The GP as entry-point and coordinator of primary care is a trait shared by many European countries [45] and palliative care is one of the core values of general practice according to the WHO [9]. Our findings may therefore be relevant to European and other countries with a similar health care structure. Implementation of generated medical knowledge by means of clinical guidelines is a widespread strategy in the world today and understanding of the barriers for implementation is important [30]. Our findings challenge guideline content with respect to the complexity of the knowledge the RGP is expected to maintain when patient encounters are infrequent, and whether the recommendations in the guideline fits the working methods of general practice. The guideline [1] could represent a common pathway for several diagnoses, but as it describes the patient population as consisting mainly of cancer patients, together with its origin and formal organization within the cancer care program, it may not seem relevant for general practice [1]. Whereas cancer seem to be the most frequent patient group from the point of view of the specialist in palliative care units, frailty, organ failure and dementia dominate causes of death in primary care, confronting the GP with a large variety of trajectories [46], that perhaps are difficult to standardize, as pointed out in a recent editorial by Mitchell and Murray [47]. This also raises the issue of guideline applicability as a barrier for adherence [48].

We found that only one respondent reported to participate regularly in joint meetings with the hospital specialists upon discharge from hospital, and that nearly 40% of the RGPs perceived that hospital specialists mainly handled their palliative patients. Discharge planning is an important task for the hospital based palliative teams [49]. A customized approach is expected to be beneficial and should incorporate a clear “care transition” [50]. The finding may imply that the specialist level do not act according to the guideline recommendations either [1]. This is in agreement with a previous implementation study, who demonstrated low guideline adherence among hospital specialists when they were supposed to hand over tasks to GPs [51].

In 2017, an evaluation of the palliative care services in Norway was performed [52], the report describing the RGP as “on the sideline” of palliative care. Our finding that only one fifth of the RGPs do not see themselves as central in this work, and that most seem confident in the provision of palliative care, contrasts somewhat with this report. The finding that the RGPs to a high degree make themselves available out of normal work hours also challenges this report. To our knowledge, no other Norwegian health worker has been shown to make themselves available, in their spare time, and to such an extent, and this comes in addition to having high reported work hours in the first place [53]. These findings are consistent with previous findings of GPs’ commitment towards cancer patients, and providing palliative care [44, 54].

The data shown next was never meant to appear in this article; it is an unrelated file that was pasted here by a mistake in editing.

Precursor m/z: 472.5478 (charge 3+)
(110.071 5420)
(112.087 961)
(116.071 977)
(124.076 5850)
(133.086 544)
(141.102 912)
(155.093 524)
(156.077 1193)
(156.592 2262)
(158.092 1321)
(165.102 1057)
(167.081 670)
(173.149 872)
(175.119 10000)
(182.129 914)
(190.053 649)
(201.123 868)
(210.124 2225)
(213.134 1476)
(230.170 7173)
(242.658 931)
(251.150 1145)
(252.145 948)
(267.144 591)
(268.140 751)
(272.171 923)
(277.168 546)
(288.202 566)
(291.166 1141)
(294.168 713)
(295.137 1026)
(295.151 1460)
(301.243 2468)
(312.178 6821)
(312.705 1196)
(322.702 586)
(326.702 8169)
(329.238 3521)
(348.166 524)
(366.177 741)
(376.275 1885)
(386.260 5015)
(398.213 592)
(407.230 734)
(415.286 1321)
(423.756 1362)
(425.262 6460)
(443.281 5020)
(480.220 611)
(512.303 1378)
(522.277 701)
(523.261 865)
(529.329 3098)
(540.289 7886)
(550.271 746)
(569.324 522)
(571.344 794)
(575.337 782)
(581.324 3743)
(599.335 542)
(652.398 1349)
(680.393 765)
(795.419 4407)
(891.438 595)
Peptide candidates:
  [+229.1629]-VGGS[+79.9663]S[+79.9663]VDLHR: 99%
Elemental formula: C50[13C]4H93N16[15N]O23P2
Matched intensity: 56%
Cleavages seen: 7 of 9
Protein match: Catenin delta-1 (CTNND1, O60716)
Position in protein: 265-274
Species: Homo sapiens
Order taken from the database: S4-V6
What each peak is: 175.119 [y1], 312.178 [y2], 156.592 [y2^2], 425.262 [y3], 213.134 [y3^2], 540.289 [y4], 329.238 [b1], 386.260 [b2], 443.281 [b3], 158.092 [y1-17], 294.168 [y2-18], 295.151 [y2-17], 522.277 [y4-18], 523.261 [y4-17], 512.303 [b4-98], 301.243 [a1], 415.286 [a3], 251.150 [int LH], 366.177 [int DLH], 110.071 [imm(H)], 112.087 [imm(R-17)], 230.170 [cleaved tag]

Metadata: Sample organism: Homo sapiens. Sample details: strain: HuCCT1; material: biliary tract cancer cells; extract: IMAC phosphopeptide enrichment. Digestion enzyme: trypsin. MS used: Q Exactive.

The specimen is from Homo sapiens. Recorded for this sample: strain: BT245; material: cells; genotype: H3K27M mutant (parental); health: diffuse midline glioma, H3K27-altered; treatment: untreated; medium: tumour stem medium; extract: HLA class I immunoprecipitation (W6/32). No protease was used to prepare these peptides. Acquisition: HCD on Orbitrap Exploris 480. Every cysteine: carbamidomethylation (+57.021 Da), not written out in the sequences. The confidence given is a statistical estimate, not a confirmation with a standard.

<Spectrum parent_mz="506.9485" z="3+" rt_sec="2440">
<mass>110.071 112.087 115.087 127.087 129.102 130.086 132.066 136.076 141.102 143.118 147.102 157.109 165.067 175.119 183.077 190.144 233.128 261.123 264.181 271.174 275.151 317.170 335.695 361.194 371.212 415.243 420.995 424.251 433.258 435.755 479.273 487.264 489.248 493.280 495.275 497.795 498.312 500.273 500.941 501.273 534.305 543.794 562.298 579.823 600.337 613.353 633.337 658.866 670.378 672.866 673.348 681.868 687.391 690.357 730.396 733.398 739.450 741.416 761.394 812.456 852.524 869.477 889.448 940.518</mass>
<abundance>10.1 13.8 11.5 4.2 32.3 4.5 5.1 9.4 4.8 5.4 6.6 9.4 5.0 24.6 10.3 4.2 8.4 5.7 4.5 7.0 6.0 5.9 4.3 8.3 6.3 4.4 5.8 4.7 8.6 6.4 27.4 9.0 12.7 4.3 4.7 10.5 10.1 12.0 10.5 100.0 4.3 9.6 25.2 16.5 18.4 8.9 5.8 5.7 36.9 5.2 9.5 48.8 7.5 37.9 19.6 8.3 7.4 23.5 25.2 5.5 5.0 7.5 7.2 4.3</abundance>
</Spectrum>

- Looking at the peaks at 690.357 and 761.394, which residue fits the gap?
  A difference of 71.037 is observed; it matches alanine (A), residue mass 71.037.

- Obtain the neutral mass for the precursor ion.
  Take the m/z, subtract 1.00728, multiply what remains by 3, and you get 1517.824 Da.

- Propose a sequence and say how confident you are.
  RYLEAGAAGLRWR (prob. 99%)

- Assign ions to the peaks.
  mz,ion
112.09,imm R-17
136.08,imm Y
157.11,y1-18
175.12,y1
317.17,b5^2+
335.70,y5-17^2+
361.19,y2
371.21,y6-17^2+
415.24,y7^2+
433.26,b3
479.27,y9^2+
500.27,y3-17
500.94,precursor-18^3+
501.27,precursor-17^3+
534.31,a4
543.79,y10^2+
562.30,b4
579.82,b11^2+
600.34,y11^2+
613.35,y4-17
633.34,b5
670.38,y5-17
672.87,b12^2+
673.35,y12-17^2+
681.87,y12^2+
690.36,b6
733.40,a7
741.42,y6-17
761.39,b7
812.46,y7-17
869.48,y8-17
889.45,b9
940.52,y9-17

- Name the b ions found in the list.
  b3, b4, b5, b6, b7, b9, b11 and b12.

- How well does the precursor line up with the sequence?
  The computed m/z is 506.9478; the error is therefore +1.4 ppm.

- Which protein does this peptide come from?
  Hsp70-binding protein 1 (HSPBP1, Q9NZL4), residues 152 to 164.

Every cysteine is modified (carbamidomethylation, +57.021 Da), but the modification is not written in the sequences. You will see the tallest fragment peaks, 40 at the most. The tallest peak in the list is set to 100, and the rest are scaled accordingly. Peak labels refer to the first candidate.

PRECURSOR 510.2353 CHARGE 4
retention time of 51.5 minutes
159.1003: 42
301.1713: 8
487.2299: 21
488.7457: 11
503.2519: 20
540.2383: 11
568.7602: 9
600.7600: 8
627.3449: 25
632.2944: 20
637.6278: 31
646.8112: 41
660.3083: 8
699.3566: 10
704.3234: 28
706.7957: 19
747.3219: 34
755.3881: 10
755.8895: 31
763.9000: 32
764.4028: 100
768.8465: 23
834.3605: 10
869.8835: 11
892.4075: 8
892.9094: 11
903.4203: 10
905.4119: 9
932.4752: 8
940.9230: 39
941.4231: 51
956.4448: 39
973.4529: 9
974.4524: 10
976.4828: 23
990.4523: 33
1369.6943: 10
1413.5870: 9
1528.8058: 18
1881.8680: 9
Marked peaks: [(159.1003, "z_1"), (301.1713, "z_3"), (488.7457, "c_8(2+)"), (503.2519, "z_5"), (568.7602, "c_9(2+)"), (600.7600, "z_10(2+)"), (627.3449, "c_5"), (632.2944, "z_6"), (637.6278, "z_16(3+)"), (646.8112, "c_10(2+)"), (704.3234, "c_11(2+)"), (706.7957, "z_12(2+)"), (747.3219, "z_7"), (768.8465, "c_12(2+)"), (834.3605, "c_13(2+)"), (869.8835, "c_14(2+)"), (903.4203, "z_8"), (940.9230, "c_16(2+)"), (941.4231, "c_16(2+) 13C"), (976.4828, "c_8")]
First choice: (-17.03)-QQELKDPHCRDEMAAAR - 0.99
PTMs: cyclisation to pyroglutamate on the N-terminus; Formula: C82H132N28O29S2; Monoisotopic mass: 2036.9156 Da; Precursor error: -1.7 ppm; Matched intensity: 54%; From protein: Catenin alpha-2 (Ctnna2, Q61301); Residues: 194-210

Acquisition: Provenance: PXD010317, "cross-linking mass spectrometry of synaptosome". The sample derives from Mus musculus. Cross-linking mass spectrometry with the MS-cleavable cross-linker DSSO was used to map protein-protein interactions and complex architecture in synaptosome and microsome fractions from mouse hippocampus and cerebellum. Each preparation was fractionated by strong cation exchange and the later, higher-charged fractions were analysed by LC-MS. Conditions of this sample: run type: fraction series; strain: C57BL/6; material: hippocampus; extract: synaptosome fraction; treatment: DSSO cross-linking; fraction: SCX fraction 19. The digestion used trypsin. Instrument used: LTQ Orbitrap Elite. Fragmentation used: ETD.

The impact of distance from hospital on the RGPs perceived role in palliative care is an interesting finding. A previous Norwegian study found that that some rural and small-town GPs contributed considerably to cancer care in their patients’ local communities [55]. In a recent Danish study, they found that rural GPs were more secure in the administration of subcutaneous medication than their urban colleagues [34], and in a Dutch study, rurally based GPs were more confident in administering emergency care than urban or metropolitan GPs [56]. In the latter study, this was perceived as linked to proximity to the hospital emergency services, leading to the urban GPs being surpassed. In the case of palliative care, the hospital based palliative teams in Norway are meant to be ambulatory, acting as consultants supporting primary care [1]. The teams should ensure equality of services regardless of geography, which is a widely recognized principal in health care organization [57]. Although cultural differences between rural and urban RGPs may contribute [56], our finding may also represent a distance decay effect [58], pointing towards the possibility of unwarranted variation in the specialist service provision.